Finally, since critique is often synonymous with critical theory, many scholars have warned against a too-hasty retreat from various theoretical frameworks designed for the analysis of literature and culture.
Matthew Mullins has claimed that postcritique has important implications for understanding the continual important and relevance of the humanities. He argues that it provides both "positive language and methods from which to make a case for why the humanities matter," implying that its methods might be adopted by scholars in many adjacent disciplines. Together with its adoption in literary studies and cultural theory, postcritical practices have also been taken up by other Humanities scholars. Erin Schreiner, for instance, has considered how scholars writing on the history of ideas might "learn from, and contribute to, this nascent movement towards a 'post-critical' sensibility," and proposes ways in which "the topics historians of ideas pursue can become more aligned with the concerns of post-critical theorists." Similarly, Kathryn Fleishman has explored the relevance of postcritical ideas for an understanding of contemporary US politics, arguing that "postcritique is uniquely positioned to help us read and resist in our current political milieu," while Maite Marciano has proposed the relevance of postcritique to the field of American Studies. Similarly, Ismail Muhammad has considered some of the applications that postcritical practices might have within the field of the visual arts, particularly art criticism. Ulf Schulenberg, in his book Marxism, Pragmatism, and Postmetaphysics, explores what postcritique might have to offer the fields of philosophy and political philosophy.
Postcritique has also influenced the field of International Relations. Jonathan Luke Austin leads a project titled "Post-Critical IR" at the Graduate Institute of International and Development Studies, Geneva. This project seeks to repurpose the tools of postcritical reading to address what it takes to be key failures within the field of IR theory, including the charge that IR is "contributing to today’s post-truth era and its panoply of socio-political abuses."
Postcritical reading approaches have also been adopted by scholars working in the fields of sociology, social justice, Social science, critical race studies, and religious studies.
Against Interpretation is a collection of essays by Susan Sontag published in 1966. It includes some of Sontag's best-known works, including "On Style," and the eponymous essay "Against Interpretation." In the latter, Sontag argues that in the new approach to aesthetics the spiritual importance of art is being replaced by the emphasis on the intellect. Rather than recognizing great creative works as possible sources of energy, she argues, contemporary critics were all too often taking art's transcendental power for granted, and focusing instead on their own intellectually constructed abstractions like "form" and "content." In effect, she wrote, interpretation had become "the intellect's revenge upon art." The essay famously finishes with the words, "in place of a hermeneutics we need an erotics of art". The book was a finalist for the Arts and Letters category of the National Book AwardAustralian philosophy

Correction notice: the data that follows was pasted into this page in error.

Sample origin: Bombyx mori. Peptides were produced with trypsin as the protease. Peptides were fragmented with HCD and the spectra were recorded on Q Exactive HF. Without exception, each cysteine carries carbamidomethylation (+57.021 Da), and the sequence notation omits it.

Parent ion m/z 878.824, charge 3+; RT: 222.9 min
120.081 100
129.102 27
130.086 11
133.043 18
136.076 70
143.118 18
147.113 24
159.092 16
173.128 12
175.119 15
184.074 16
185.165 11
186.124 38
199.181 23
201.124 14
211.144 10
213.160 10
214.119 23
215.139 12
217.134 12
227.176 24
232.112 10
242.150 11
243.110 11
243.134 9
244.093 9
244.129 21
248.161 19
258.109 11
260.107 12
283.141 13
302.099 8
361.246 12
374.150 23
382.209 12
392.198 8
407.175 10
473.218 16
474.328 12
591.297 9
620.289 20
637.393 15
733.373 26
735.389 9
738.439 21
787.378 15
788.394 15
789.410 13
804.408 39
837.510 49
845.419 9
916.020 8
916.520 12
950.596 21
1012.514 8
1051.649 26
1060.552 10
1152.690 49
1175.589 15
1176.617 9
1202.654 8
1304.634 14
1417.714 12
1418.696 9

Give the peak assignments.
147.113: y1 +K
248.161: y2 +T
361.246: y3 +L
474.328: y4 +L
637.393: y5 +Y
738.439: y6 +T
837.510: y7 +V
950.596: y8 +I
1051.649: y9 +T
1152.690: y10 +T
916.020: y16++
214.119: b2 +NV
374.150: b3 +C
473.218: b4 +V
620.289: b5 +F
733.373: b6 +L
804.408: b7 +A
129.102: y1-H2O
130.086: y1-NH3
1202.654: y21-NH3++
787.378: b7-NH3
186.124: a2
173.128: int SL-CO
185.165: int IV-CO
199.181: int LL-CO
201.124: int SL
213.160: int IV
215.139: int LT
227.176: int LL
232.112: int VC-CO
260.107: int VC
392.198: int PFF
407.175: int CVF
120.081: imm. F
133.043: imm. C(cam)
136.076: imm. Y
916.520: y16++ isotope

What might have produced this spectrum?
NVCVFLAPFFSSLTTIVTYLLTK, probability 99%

Australian philosophy refers to the philosophical tradition of the people of Australia and of its citizens abroad.Cosmology (philosophy)
Philosophical cosmology, philosophy of cosmology or philosophy of cosmos is a discipline directed to the philosophical contemplation of the universe as a totality, and to its conceptual foundations. It draws on several branches of philosophy—metaphysics, epistemology, philosophy of physics, philosophy of science, philosophy of mathematics, and on the fundamental theories of physics. The term cosmology was used at least as early as 1730, by German philosopher Christian Wolff, in Cosmologia Generalis.Cultural Catholic
A cultural catholic is a person who identifies with catholic traditions but does not actively practice the religion. Some cultural catholics may still attend church at special occasions, such as Christmas, Easter, infant baptism, weddings and funerals.Cultural astronomy
Cultural astronomy is the set of interdisciplinary fields studying the astronomical systems of current or ancient societies and cultures. Such areas include archaeoastronomy (the study of the use of astronomy and its role in ancient cultures and civilizations), ethnoastronomy (the study of the use of astronomy and its role in contemporary cultures), historical astronomy (analyzing historical astronomical data), history of astronomy (understanding and study and evolution of the discipline of astronomy over the course of human knowledge) and history of astrology (understanding the astrological roots of astronomy and understanding the differences between astrology and astronomy).Cultural environmentalism
Cultural environmentalism is the movement that seeks to protect the public domain. The term was coined by James Boyle, professor at Duke University and contributor to the Financial Times.The term stems from Boyle's argument that those who seek to protect the public domain are working towards a similar ends as environmentalists. Boyle's contention is that whereas the environmentalist movement illuminated the effects that social decisions can have upon ecology, cultural environmentalists seek to illuminate the effects that intellectual property laws can have upon culture.Cultural retention
Cultural retention is the act of retaining the culture of a specific ethnic group of people, especially when there is reason to believe that the culture, through inaction, may be lost. Many African-American, European and Asian organizations have cultural retention programs in place.Culture speculation
Culture speculation is the practice of engaging in or promoting an area or region through either direct investment or relocation in order to attract a pool of culture or cultured individuals. For example, the return of a jazz club owner to New Orleans with the intent of kindling a "jazz renaissance" from the recently displaced musicians would be an example of culture speculation.Danish philosophy
Danish philosophy has a long tradition as part of Western philosophy.